Saint Tarcisius, the boy martyr of the Holy Eucharist, is called the Patron Saint of First Communicants.

It was to young Tarcisius that the Blessed Sacrament was entrusted to be carried, as inconspicuously as possible, as Holy Viaticum to imprisoned Christians who had been condemned to death.

One day when Tarcisius refused to show them what he was carrying, a band of pagan Roman ruffians attacked him and beat him with sticks before stoning him to death.

When his assailants turned over Tarcisius' body and searched him, they could find no trace of the Most Blessed Sacrament either in his hands or on his clothing–Christ had miraculously disappeared. Christians took up the body of the young martyr and buried it with great respect in the cemetery of Callistus.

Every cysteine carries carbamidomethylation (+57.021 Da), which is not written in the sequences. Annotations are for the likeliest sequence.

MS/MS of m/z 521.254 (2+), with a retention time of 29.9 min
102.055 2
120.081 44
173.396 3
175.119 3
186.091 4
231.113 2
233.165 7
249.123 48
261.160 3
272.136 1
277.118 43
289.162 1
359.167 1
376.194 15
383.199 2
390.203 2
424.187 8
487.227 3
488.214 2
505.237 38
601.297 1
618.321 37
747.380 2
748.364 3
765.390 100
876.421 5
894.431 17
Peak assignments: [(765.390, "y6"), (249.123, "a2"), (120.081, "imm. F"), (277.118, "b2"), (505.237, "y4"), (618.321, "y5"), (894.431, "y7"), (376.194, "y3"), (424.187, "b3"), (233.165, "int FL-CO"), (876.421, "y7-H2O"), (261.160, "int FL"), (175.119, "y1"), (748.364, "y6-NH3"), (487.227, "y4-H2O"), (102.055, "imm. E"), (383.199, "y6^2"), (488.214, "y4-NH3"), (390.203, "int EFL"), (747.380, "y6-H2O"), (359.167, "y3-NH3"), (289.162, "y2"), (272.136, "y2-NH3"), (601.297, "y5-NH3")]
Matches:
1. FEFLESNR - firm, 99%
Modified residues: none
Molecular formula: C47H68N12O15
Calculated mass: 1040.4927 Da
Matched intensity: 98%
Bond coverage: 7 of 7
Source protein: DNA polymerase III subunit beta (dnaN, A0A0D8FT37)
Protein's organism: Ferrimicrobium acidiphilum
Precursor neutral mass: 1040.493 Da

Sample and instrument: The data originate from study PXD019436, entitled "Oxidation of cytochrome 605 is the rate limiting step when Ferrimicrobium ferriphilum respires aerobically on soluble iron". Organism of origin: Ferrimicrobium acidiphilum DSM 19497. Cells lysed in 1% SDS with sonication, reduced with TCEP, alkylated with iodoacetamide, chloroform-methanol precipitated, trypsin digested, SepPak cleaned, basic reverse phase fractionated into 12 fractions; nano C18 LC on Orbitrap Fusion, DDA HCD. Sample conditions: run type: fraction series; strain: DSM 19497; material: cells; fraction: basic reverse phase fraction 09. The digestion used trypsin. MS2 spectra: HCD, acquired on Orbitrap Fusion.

In the fourth century, Pope St. Damasus composed an epitaph for the young martyr's tomb which he had carefully restored and beautified.

The epitaph leaves no doubt that belief in the Real Presence of Our Lord's Body and Blood in the Blessed Sacrament was the same then as it is now. "Christ's secret gifts by good Tarcisius borne, the mob profanely bade him to display; He rather gave his own limbs to be torn than Christ's celestial to mad dogs betray."

Perpetual Eucharistic Adoration Newsletter
March 1989

Reprinted from Witness Ministries, a lay apostolate dedicated to renewing appreciation for the Mass as the greatest gift which God has given to His beloved spouse, the Church. Their mission is to show how, in the Eucharistic Liturgy, Jesus renews and transforms us–and the world–in His life and love.